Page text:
Predicting WAN Performance – Disaster Recovery’s Missing Link – Apposite Briefing Note

Most storage systems today have the ability to replicate data to another storage system at another site. If the storage system doesn’t have that capability, then there are plenty of third-party software solutions that perform the function. Even if the organization doesn’t have a suitable second site, many solutions can now use the cloud as a replication target. Each option is the foundational component of a disaster recovery strategy and each relies on a reliable WAN connection.

Know Your WAN

The problem is most organizations cannot test their WAN connectivity. They don’t know how it will hold up under peak loads, they don’t know the impact of adding an additional replication workload to overall performance, and they cannot perform routine stress tests to make sure everything is in working order.

The result of this lack of knowledge is the most organizations tend to go through a cycle of WAN purchases that start with buying too little bandwidth. As the replication jobs begin to mount up, problems start to arise like data corruption or too long of a delay updating the secondary system. In response, the organization then buys more bandwidth, generally too much. The problems of data corruption and slow secondary site updates go away. but the cost of disaster recovery increases dramatically.

As IT adds more workloads to the WAN, the overbuying continues and gets exponentially worse. The result is that most organizations have more bandwidth than they need. Considering it is relatively easy to provision WAN bandwidth up and down, permanently overbuying is a waste of IT budget.

Introducing Apposite Technologies

Apposite Technologies is a market leader in network emulation for the pre-production testing of applications over WAN. One of the applications their products can simulate is storage replication software.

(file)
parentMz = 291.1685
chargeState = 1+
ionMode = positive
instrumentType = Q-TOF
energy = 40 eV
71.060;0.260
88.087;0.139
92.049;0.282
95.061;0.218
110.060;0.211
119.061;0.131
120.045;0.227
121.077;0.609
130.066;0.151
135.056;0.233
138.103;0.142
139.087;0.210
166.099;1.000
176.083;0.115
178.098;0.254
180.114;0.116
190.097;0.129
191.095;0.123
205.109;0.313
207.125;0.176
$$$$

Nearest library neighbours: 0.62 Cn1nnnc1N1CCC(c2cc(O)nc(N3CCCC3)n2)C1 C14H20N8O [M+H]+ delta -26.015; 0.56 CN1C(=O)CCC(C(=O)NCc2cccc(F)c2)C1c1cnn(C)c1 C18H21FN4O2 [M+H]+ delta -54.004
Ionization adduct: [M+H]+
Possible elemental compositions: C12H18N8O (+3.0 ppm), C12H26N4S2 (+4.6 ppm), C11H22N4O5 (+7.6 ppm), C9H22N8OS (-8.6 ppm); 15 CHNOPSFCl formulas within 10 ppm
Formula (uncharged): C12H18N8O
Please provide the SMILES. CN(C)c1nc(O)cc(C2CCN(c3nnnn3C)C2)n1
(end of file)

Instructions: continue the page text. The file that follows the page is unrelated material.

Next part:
What is Network Emulation

A network emulator is an appliance that tests WAN capabilities. It can copy the behavior of a network and simulate both good and bad clients interacting with the network. The value for enterprises is they can validate the proper performance and quality of the WAN connection’s ability to support replication traffic before deployment. Network Emulation saves time by making sure the replication jobs will work the first time and it saves money by making sure it uses the exact right amount of bandwidth.

Network emulators also resolve WAN finger pointing. If an application vendor or storage replication vendors claims that the WAN is the source of a problem IT, armed with a WAN emulation tool, can prove that it isn’t.

Netropy Network Emulators

The Apposite Netropy family of Network Emulators are designed for complex network topologies. They can provide up to 15 separate profiles per emulation ending and a per client emulation of over 10,000. The appliances support link speed from 300bps to 100Gbps and each path emulates bandwidth, delay, jitter, packet loss, QoS and background utilization.

These systems are ideal to make sure the speed requirements of global networks are up to the massive data transport demands that replication services place on the environment.

Not Just for DR

Network Emulators also have an essential role to play as distributed storage systems become more prevalent. As these distributed systems scale both on-premises and across premises, they do so by a series of interconnected nodes, all of which leverage Ethernet for connectivity and communication to other nodes. Making sure the network that connects these nodes is up to the challenge will become increasingly critical.

StorageSwiss Take

Sometimes solutions like Network Emulators may seem nice to have. The default solution of overbuying bandwidth seems to work, but at what cost? Network Emulators not only make sure that the organization is buying just the bandwidth needed, but it also provides peace of mind knowing that these critical replication jobs will complete, with data intact and in the desired timeframes.

Twelve years ago George Crump founded Storage Switzerland with one simple goal; to educate IT professionals about all aspects of data center storage. He is the primary contributor to Storage Switzerland and is a heavily sought after public speaker. With over 25 years of experience designing storage solutions for data centers across the US, he has seen the birth of such technologies as RAID, NAS and SAN, Virtualization, Cloud and Enterprise Flash. Prior to founding Storage Switzerland he was CTO at one of the nation's largest storage integrators where he was in charge of technology testing, integration and product selection.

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Posted in Briefing Note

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